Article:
Former prime minister Tony Abbott says his party’s political spectrum was “not like” the Liberal party in the 1980s and 1990s.
“Tony Abbott’s the last Liberal leader I think who did that, and I’ve never seen that in the Liberal fold,” he said on Friday.
Mr Abbott also said the Liberals were “not a party that had to be at a disadvantage” in the election campaign because it had “made sure that they got a lot of support” in areas of the country where it needed to.
Labor has had its own “hardcore” electorate, Mr Abbott said.
“[The Labor Party] is a very conservative party in many respects and, in a sense, it’s also a very left-wing party, but I think they’re also a pretty left-leaning party,” he told ABC radio.
But Mr Abbott is not the only person to blame for the Coalition’s failure to win seats in regional areas.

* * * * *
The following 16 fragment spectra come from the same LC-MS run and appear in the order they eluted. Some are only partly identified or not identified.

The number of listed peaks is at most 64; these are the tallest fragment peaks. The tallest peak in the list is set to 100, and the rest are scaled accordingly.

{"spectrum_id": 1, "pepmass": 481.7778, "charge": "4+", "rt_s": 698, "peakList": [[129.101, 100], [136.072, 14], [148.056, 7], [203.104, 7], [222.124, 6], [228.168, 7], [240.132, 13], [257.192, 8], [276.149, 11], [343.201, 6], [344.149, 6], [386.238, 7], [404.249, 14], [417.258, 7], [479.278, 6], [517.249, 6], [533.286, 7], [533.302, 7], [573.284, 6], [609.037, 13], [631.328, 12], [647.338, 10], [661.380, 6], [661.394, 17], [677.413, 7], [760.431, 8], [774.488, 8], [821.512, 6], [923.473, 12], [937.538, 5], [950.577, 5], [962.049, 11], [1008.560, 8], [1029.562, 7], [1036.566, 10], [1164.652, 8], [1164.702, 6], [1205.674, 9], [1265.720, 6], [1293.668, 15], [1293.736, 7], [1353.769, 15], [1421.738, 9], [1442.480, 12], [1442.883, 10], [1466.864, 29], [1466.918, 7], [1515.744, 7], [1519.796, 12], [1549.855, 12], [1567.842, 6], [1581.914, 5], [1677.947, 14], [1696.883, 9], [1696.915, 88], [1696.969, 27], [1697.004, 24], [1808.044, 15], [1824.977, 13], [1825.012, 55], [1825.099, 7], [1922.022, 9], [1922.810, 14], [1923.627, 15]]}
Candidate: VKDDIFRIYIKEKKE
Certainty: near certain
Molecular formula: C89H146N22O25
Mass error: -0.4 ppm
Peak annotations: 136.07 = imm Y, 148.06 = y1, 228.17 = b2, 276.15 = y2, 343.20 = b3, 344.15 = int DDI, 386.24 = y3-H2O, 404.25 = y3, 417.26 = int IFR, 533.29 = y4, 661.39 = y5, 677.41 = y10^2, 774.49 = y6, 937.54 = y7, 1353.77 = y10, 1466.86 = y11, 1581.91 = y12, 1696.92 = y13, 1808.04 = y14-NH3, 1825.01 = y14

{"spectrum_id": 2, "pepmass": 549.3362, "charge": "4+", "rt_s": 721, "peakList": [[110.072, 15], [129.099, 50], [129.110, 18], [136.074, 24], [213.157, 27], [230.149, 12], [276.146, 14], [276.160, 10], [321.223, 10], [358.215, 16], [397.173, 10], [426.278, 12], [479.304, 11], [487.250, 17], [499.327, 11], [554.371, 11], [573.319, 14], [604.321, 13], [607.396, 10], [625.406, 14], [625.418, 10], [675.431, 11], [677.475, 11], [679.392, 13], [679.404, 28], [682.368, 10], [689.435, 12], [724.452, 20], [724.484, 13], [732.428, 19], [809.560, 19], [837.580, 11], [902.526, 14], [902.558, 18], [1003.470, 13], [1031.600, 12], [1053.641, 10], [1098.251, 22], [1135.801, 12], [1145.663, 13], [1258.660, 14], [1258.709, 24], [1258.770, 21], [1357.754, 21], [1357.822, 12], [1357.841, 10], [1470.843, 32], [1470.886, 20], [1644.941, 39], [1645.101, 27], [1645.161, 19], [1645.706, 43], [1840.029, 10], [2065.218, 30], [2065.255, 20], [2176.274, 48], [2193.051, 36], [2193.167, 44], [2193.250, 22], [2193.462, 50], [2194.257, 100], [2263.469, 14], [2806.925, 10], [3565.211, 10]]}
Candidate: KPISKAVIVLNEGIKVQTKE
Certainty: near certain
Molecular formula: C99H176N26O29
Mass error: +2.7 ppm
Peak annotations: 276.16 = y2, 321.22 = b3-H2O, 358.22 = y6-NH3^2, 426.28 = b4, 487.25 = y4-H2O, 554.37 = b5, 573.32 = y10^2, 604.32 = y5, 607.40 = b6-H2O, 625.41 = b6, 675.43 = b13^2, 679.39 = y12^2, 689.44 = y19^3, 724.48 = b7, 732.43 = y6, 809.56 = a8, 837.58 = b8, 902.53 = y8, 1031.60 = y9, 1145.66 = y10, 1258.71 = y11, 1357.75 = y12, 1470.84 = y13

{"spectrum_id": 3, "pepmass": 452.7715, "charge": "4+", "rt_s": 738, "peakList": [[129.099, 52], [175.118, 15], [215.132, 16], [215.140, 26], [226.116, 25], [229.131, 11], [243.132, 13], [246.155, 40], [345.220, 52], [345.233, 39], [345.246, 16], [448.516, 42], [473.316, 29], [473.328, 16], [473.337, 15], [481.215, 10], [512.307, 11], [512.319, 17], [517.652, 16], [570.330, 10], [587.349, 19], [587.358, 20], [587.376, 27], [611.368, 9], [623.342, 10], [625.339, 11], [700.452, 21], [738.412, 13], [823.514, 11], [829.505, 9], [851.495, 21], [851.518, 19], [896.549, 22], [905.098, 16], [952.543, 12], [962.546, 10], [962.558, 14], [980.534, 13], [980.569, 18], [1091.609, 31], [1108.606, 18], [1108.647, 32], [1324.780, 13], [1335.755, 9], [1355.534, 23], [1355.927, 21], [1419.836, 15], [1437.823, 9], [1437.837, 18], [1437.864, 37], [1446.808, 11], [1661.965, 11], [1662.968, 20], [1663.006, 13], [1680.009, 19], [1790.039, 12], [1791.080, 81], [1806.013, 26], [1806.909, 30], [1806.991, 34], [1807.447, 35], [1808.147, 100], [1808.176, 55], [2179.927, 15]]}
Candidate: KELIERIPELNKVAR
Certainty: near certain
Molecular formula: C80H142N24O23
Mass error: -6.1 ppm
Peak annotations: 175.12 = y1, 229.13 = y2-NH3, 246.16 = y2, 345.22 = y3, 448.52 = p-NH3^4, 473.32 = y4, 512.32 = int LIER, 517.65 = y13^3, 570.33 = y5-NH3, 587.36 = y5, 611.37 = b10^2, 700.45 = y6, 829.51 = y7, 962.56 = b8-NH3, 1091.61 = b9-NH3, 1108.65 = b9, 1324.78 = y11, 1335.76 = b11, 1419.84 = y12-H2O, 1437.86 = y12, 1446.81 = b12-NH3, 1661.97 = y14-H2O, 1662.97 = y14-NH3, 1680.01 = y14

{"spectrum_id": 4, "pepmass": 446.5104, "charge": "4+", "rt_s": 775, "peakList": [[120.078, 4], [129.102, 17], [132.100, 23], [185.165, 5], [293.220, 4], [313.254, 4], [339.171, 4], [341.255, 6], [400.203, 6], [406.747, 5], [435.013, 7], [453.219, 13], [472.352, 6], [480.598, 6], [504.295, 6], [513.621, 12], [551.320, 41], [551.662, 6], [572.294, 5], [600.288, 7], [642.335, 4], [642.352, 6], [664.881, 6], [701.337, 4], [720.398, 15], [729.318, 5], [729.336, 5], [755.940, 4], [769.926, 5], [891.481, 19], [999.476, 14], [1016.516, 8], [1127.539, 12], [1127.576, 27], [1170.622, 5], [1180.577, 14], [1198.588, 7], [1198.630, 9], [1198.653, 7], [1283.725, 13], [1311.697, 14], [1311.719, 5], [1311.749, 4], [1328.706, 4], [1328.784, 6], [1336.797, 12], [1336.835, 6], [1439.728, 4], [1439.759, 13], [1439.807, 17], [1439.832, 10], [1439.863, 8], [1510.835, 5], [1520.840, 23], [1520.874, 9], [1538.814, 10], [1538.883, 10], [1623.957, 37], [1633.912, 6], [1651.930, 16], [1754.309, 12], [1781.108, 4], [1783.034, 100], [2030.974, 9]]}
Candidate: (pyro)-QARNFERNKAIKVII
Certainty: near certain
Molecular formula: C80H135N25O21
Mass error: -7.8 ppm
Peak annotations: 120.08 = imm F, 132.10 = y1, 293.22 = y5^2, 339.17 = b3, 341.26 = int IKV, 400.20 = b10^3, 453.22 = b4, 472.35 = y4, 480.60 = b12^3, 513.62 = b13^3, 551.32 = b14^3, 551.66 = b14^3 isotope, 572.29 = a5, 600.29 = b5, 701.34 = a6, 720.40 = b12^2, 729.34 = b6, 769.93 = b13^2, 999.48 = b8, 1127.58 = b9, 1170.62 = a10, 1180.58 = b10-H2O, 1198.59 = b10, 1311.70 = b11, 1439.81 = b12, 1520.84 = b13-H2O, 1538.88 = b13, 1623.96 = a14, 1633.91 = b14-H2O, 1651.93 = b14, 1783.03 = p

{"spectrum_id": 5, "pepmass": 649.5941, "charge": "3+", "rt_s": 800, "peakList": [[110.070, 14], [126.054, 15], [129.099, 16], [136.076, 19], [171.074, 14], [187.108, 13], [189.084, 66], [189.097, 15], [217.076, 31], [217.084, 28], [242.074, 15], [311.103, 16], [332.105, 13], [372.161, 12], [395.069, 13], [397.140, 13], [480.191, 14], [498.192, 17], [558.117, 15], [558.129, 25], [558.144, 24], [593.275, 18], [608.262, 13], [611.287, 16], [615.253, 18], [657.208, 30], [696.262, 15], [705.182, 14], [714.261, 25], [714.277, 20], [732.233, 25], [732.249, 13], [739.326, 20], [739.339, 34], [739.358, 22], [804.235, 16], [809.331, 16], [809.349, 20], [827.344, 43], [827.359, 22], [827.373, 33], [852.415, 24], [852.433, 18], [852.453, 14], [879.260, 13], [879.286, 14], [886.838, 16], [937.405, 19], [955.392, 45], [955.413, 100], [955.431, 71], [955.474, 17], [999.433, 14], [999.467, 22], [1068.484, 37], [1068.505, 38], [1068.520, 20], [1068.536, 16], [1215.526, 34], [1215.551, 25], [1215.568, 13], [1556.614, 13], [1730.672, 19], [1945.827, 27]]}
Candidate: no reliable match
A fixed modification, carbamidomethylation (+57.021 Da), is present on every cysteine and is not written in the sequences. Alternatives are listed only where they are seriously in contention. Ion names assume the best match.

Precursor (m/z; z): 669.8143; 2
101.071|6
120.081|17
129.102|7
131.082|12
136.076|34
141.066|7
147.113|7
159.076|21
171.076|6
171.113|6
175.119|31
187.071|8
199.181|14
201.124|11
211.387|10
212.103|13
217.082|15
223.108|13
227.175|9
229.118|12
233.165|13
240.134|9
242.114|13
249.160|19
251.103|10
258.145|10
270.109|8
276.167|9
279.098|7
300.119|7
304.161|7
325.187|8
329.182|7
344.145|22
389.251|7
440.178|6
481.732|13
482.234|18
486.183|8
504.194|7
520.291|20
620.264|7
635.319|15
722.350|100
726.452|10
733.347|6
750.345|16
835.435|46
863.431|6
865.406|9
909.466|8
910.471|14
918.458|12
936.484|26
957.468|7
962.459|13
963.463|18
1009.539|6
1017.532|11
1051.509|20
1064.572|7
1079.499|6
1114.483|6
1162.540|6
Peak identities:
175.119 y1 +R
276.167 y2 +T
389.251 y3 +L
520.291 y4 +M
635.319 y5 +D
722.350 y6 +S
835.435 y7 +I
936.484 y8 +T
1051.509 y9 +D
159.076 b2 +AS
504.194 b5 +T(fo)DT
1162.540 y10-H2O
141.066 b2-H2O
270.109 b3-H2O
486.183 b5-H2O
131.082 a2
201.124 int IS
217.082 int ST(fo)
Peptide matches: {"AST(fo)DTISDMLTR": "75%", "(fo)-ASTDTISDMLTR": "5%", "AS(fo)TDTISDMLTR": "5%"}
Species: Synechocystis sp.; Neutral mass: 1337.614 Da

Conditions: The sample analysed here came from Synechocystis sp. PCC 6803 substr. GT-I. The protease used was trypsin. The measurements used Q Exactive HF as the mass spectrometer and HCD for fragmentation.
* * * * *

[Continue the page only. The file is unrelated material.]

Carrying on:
In recent days, Opposition Leader Bill Shorten has said Labor is “not strong enough” in regional Australia and the Liberal leader Bill Shorty has said he is “confident that we will get a seat or two in the seat of South Australian.”
Mr Shorten told Channel Nine that Mr Abbott “is the best prime minister of our time and his political legacy is going to be very positive for our country”.
Mr Morrison has also acknowledged the Coalition did not win the majority in the south-west.
The Coalition’s performance in the state election is also being challenged by Labor.
A survey of Liberal voters in the regional Queensland seat of Rockhampton by the Courier-Mail found that the Coalition had only 42 per cent support, while Labor had 53 per cent and the Greens 17 per cent.
Earlier on Friday, Labor leader Bill English said the Coalition needed to be “more conservative”.
“The coalition has made mistakes and they need to make them again and they will be, Mr English said.